The catchy “Run With the Wolf” features a keyboard lead that sounds eerily similar to a guitar, while perhaps the most immediate song on Rising is the bouncy “Starstruck,” a tune I saw covered by many locals bands in my city through the years—indeed, I had to master it myself for several of my own group’s that insisted on adding it to our set lists. And “Do You Close Your Eyes,” the album’s shortest song that ends Side A, is perhaps the least mentioned track from this album among fans, yet I still find it a pure corker, an overlooked gem.

Aside from all this, I can say nothing detailed or profound about this album’s impact on both the industry or countless other musicians or groups in the genre that hasn’t already been stated thousands of times through the decades, so I’ll simply repeat the two words I hear most often regarding this release, and words in which I completely agree—”Sheer Brilliance!”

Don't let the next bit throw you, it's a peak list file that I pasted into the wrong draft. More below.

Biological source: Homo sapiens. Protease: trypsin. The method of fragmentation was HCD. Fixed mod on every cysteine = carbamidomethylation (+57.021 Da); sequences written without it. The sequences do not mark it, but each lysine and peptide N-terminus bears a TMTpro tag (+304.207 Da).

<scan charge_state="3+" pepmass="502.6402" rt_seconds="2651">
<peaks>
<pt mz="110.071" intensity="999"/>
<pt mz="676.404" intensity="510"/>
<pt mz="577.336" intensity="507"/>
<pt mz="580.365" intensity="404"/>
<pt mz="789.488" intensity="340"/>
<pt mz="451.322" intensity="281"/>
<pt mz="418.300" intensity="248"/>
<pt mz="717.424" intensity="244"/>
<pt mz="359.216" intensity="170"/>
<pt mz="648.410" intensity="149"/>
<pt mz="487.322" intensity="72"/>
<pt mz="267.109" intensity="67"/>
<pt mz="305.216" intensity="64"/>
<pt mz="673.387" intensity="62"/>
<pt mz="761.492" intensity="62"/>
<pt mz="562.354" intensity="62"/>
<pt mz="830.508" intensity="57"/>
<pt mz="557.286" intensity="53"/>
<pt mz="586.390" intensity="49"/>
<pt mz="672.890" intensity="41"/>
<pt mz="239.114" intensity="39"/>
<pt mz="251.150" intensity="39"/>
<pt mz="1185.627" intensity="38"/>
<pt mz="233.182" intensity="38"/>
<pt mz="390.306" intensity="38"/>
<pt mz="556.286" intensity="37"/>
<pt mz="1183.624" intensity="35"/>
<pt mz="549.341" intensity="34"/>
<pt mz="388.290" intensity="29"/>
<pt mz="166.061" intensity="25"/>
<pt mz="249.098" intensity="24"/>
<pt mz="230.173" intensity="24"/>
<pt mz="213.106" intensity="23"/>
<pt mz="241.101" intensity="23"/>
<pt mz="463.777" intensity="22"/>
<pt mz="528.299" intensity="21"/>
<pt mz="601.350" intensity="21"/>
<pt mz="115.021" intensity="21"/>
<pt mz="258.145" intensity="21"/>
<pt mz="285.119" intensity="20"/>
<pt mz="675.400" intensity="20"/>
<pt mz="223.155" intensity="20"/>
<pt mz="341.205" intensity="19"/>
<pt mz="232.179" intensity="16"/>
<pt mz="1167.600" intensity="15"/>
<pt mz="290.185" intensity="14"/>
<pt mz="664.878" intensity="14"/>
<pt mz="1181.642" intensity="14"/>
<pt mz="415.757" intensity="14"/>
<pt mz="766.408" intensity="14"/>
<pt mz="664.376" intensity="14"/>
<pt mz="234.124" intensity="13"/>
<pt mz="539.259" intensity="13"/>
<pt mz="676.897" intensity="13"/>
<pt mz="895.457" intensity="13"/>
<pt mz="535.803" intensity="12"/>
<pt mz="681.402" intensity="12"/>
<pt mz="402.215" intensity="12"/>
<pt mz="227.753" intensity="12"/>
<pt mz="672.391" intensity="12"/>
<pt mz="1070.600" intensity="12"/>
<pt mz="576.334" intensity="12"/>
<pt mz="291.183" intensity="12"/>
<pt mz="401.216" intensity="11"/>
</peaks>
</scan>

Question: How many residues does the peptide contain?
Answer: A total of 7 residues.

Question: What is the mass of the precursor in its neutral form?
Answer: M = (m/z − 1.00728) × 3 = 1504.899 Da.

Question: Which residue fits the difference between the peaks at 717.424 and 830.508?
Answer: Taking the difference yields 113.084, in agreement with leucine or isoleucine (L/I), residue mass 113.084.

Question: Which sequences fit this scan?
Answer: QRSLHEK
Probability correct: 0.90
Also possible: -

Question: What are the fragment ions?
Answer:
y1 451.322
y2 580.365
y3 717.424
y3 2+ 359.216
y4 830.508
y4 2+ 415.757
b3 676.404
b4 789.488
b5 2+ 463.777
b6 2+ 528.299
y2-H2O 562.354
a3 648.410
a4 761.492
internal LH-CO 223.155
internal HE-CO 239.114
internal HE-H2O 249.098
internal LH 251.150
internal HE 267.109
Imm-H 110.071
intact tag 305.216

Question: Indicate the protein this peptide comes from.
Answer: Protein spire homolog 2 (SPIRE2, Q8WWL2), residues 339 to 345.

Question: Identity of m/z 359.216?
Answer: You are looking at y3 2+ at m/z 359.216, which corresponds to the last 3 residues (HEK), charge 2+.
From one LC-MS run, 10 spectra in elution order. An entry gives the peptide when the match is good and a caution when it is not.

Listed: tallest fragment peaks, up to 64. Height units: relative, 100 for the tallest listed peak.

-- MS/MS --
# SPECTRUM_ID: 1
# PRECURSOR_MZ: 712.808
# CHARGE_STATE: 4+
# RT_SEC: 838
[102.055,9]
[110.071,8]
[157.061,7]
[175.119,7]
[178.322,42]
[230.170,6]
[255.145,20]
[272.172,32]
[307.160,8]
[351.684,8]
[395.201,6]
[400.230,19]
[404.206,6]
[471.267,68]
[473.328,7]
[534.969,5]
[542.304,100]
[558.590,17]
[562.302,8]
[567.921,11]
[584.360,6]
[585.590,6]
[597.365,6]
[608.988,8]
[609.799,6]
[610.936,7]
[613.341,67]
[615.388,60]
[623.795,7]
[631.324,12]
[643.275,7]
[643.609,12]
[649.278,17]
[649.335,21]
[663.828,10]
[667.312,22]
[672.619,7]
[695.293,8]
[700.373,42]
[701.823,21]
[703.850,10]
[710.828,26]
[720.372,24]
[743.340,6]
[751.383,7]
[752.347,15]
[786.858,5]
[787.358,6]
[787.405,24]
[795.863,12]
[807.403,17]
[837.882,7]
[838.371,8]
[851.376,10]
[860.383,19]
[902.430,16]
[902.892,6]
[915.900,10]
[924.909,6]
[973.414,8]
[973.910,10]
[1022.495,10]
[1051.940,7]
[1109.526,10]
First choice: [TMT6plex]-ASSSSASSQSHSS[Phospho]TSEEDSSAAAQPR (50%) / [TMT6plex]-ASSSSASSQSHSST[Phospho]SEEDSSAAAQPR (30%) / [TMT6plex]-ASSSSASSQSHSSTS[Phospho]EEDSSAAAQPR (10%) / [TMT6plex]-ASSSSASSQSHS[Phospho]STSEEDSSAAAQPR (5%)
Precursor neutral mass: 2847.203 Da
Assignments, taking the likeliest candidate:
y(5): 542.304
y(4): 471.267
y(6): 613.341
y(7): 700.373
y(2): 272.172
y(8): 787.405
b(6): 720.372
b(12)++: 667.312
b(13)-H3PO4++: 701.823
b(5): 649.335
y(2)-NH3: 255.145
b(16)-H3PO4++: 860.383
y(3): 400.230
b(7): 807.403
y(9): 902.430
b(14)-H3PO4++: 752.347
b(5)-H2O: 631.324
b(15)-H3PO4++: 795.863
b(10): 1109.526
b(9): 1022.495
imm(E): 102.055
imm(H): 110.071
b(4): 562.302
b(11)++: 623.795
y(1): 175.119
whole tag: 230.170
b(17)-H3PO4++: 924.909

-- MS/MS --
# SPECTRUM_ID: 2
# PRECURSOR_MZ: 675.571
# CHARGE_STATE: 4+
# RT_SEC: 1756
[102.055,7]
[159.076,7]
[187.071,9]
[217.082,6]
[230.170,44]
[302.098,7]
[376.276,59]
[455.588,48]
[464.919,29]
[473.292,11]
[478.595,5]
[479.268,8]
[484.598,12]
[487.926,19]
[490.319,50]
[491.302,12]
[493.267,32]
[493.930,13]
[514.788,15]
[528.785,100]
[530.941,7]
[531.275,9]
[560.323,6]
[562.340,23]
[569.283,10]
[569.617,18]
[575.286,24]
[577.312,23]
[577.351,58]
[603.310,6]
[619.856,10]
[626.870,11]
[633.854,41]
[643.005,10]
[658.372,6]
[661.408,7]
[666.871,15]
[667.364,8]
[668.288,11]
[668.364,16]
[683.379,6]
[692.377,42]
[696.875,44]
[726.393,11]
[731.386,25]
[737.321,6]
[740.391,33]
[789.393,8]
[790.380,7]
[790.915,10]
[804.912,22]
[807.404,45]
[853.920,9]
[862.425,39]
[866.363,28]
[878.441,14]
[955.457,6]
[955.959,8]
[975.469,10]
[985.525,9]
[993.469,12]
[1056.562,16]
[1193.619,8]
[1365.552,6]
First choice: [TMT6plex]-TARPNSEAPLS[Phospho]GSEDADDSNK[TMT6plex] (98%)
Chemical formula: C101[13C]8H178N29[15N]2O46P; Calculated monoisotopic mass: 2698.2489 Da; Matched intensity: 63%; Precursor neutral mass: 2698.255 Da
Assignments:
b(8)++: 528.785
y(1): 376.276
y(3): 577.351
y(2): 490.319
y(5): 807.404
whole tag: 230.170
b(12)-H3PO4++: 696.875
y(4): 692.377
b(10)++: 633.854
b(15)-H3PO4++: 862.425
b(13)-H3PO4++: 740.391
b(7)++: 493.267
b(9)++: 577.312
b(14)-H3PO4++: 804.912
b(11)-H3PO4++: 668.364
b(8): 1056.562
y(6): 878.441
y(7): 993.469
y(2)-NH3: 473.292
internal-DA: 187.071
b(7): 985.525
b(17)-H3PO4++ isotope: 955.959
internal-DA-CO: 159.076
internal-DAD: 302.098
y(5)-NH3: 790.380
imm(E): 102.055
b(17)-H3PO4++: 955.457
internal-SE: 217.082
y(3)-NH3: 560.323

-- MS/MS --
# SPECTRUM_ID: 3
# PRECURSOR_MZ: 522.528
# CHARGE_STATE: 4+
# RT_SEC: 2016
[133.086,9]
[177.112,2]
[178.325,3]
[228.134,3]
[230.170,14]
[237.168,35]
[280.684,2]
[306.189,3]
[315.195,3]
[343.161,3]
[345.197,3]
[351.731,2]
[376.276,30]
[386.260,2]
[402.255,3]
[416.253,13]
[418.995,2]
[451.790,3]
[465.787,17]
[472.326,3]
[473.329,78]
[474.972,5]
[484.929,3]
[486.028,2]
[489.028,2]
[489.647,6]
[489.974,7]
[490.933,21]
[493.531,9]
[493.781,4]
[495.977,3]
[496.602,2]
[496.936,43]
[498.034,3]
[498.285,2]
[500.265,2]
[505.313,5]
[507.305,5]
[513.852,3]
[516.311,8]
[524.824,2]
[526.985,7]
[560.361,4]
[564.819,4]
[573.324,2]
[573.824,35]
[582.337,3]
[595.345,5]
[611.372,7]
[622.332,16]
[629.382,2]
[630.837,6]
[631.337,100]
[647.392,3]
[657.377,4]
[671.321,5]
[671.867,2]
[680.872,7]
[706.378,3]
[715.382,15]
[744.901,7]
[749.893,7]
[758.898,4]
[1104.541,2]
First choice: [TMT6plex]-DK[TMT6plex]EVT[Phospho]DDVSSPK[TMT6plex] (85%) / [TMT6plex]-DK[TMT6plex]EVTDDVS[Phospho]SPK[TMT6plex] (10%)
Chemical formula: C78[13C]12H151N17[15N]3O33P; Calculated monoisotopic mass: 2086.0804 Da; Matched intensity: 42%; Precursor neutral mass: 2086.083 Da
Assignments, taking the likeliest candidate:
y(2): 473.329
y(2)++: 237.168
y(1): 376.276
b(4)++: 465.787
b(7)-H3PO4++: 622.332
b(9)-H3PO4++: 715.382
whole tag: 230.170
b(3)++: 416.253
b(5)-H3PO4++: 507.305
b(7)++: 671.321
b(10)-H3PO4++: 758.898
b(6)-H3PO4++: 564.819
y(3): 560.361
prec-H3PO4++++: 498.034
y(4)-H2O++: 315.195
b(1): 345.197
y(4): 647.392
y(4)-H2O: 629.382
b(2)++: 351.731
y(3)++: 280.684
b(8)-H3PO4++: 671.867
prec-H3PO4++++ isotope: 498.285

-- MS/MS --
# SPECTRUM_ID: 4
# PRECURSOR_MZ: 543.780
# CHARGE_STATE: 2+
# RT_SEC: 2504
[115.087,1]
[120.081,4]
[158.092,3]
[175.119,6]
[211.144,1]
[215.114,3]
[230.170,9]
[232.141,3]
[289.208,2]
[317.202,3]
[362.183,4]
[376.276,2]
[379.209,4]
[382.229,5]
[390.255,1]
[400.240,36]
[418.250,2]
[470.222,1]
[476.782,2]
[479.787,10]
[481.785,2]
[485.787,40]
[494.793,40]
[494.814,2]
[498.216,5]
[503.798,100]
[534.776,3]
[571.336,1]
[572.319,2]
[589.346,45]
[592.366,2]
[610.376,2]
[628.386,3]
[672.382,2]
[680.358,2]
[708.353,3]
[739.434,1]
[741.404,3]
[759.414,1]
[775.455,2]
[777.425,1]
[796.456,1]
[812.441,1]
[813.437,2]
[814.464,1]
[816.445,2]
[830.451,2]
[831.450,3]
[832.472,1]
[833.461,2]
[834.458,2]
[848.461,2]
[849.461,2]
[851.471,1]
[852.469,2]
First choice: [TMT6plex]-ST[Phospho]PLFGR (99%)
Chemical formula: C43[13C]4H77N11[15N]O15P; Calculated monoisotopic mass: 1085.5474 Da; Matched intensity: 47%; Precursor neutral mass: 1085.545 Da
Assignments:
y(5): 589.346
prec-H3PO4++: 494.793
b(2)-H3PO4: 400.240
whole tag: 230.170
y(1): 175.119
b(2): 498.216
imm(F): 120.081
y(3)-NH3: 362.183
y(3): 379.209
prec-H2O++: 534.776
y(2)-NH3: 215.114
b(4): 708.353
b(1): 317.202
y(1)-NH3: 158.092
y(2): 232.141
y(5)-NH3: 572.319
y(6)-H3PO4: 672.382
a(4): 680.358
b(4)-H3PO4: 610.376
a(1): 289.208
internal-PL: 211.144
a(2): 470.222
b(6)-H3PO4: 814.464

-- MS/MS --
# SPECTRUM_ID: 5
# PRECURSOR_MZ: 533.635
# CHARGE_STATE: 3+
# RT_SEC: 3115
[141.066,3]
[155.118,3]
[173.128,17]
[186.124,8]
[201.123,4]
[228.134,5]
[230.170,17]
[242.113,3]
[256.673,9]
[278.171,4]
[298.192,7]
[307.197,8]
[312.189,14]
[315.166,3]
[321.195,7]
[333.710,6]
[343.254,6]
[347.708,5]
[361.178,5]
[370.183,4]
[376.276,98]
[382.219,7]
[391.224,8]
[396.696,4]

So, RIP Ronnie James Dio, one of the finest Heavy Metal/Hard Rock singers in the history of the universe, and RIP Cozy Powell, one of the finest Heavy Metal/Hard Rock drummers in the history of the universe, and RIP Jimmy Bain, one of the finest Heavy Metal/Hard Rock bassists in the history of the universe—the band Rainbow never had a finer line-up of musicians!

(And special kudos to Ken Kelly for creating the stunning artwork, which has to be one of the best album covers of all time.)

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Lucifer’s Friend – An Overview

LucifersFriend_revisedAlbums In My Collection

– Awakening
– Banquet
– I’m Just A Rock ‘N’ Roll Singer
– Good Time Warrior
– Lucifer’s Friend
– Mean Machine
– Mind Exploding
– Sneak Me In
– Sumo Grip
– Too Late To Hate
– Where The Groupies Killed The Blues

An Overview

Lucifer’s Friend is probably one of the most unique bands in rock’s history, seeing that, early in their career, they kept altering their style with each new album.